Map of Alabama Car Insurance
Map of Alaska Car Insurance

Alaska

the Last Frontier

Map of Arizona Car Insurance
Map of Arkansas Car Insurance

Arkansas

the Natural State

Map of California Car Insurance
Map of Colorado Car Insurance
Map of Connecticut Car Insurance
Map of Delaware Car Insurance

Delaware

the First State

Map of Florida Car Insurance
Map of Georgia Car Insurance
Map of Hawaii Car Insurance
Map of Idaho Car Insurance

Idaho

the Gem State

Map of Illinois Car Insurance
Map of Indiana Car Insurance
Map of Iowa Car Insurance
Map of Kansas Car Insurance
Map of Kentucky Car Insurance
Map of Louisiana Car Insurance
Map of Maine Car Insurance

Maine

the Pine Tree State

Top Cities
Portland
Lewiston
Bangor
Map of Maryland Car Insurance

Maryland

the Old Line State

Map of Massachusetts Car Insurance
Map of Michigan Car Insurance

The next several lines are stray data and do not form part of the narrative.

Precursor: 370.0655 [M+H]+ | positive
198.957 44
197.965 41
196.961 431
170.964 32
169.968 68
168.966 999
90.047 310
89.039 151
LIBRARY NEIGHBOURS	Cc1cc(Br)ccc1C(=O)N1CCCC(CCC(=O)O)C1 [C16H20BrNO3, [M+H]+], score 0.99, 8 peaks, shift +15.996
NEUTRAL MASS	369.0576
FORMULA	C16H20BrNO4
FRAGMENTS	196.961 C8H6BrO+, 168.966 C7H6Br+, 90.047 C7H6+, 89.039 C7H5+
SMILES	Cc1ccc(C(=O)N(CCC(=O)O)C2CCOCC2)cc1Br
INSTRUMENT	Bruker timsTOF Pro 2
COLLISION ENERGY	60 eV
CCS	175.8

Map of Minnesota Car Insurance
Map of Mississippi Car Insurance

Mississippi

the Magnolia State

Map of Missouri Car Insurance
Map of Montana Car Insurance

Montana

the Treasure State

Map of Nebraska Car Insurance
Map of Nevada Car Insurance
Map of New Hampshire Car Insurance
Map of New Jersey Car Insurance
Map of New Mexico Car Insurance
Map of New York Car Insurance
Map of North Carolina Car Insurance
Map of North Dakota Car Insurance

North Dakota

the Peace Garden State

Map of Ohio Car Insurance
Map of Oklahoma Car Insurance
Map of Oregon Car Insurance
Map of Pennsylvania Car Insurance
Map of Rhode Island Car Insurance
Map of South Carolina Car Insurance
Map of South Dakota Car Insurance
Map of Tennessee Car Insurance
Map of Texas Car Insurance
Map of Utah Car Insurance
Map of Vermont Car Insurance

Vermont

the Green Mountain State

Top Cities
Burlington
Essex
South Burlington
Map of Virginia Car Insurance
Map of Washington Car Insurance
Map of West Virginia Car Insurance

West Virginia

the Mountain State

Top Cities
Charleston
Huntington
Parkersburg
Map of Wisconsin Car Insurance
Map of Wyoming Car Insurance

Wyoming

the Equality or Cowboy State

Map of Washington D.C. Car Insurance

Washington, D.C.

The Nation's Capital